Enforcement and Inspection, Personnel Safety

Workplace Violence Citations Upheld by Federal Judge

A Department of Labor (DOL) administrative law judge, Dennis Phillips, found hospital management companies UHS of Delaware Inc. and Premier Behavioral Health Solutions of Florida Inc. exposed workers to workplace violence and showed bad faith by allowing the destruction of surveillance videos showing instances of workplace violence at a Bradenton, Florida, psychiatric facility. Phillips assessed a $12,934 penalty and ordered UHS and Premier to pay $9,600 in attorneys’ fees as a sanction for the bad-faith destruction of video surveillance evidence.

Workplace violence citation court judgment

Vitalii Vodolazskyi / Shutterstock.com

The Occupational Safety and Health Administration (OSHA) launched an investigation at Suncoast Behavioral Health Center in 2017 after a patient jumped over a nurse’s station and stabbed an employee with a pair of scissors. On April 24, 2018, OSHA issued a citation for a repeat violation of the Occupational Safety and Health (OSH) Act’s General Duty Clause for workplace violence following the agency’s investigation into complaints about the Suncoast Behavioral Health Center, which is managed by UHS.

Suncoast is an acute psychiatric facility, providing inpatient and outpatient treatment for children, adolescents, adults, and mature adults who are experiencing emotional and behavioral issues. UHS also manages more than 300 other behavioral health facilities nationwide.

There is no workplace violence prevention standard, and OSHA issues citations for workplace violence under the General Duty Clause (§5(a)(1)) of the OSH Act.

OSHA compliance safety and health officers (CSHOs) investigating the complaints determined that employees, including intake specialists, mental health technicians, registered nurses, and therapists working at the center, were exposed to acts of workplace violence, including physical assaults in the form of bites, kicks, pulling, punches, and scratches, as well as the use of objects as weapons by patients, throughout the facility. The agency had previously cited UHS for the same violation at a facility in Lowell, Massachusetts. OSHA proposed penalties of $71,137.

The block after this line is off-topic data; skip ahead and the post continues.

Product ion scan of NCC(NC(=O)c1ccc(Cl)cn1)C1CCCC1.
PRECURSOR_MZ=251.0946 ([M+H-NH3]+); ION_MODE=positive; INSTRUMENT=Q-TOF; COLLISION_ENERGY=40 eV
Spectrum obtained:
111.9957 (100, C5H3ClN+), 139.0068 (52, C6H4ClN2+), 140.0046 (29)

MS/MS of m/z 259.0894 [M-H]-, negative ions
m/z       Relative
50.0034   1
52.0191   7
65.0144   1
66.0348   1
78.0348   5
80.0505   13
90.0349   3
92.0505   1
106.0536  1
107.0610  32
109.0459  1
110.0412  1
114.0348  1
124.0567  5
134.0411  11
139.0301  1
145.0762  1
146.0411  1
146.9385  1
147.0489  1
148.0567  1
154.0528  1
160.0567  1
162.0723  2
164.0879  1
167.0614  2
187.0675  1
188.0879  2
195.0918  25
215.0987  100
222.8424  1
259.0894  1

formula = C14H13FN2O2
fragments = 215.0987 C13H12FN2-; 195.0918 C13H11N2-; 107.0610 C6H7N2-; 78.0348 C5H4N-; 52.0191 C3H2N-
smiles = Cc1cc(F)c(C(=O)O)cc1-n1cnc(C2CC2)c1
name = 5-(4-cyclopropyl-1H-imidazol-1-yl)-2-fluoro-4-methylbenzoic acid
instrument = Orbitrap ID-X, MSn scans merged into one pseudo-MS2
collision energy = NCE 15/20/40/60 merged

In April and August 2019, the DOL’s Regional Office of the Solicitor in Atlanta conducted a 13-day hearing on the merits of OSHA’s citation, during which 15 direct-care workers testified about their experiences with violence at the facility. Labor Department attorneys determined that between January 2016 and July 2018, at least 55 incidents of patients attacking staff had occurred.

“Violence, particularly against healthcare workers, is a leading cause of injury in the workplace,” the DOL’s Atlanta regional solicitor, Tremelle Howard, said in an agency statement. “The U.S. Department of Labor will pursue all available legal actions to hold employers accountable and ensure they take all feasible steps to keep employees safe.”

Phillips decided that UHS and its subsidiary should implement abatement measures at the Suncoast facility that include, but are not limited to, the following:

  • Developing and implementing a comprehensive workplace violence prevention program;
  • Hiring staff with specialized training in security to cover all shifts and units at the center for the sole purpose of monitoring patients and responding to acts of patient aggression; and
  • Reconfiguring the nurse’s station so patients cannot jump over or into it and performing practice drills on how to respond to acts of patient aggression.

OSHA last updated its guidelines for preventing workplace violence in health care and social services in 2016. The guidelines recommend workplace violence prevention programs that include management commitment and worker participation, worksite analysis and hazard identification, and hazard controls, as well as program recordkeeping and training.

While there is no current federal standard for workplace violence, California has one, and there is a federal rulemaking for the prevention of workplace violence in health care and social assistance that remains in the prerule stage.

According to the DOL, this was the fourth trial against a UHS Inc. subsidiary brought by regional solicitors’ offices and the second in which the solicitor of labor and OSHA named UHS of Delaware an employer in addition to a subsidiary facility.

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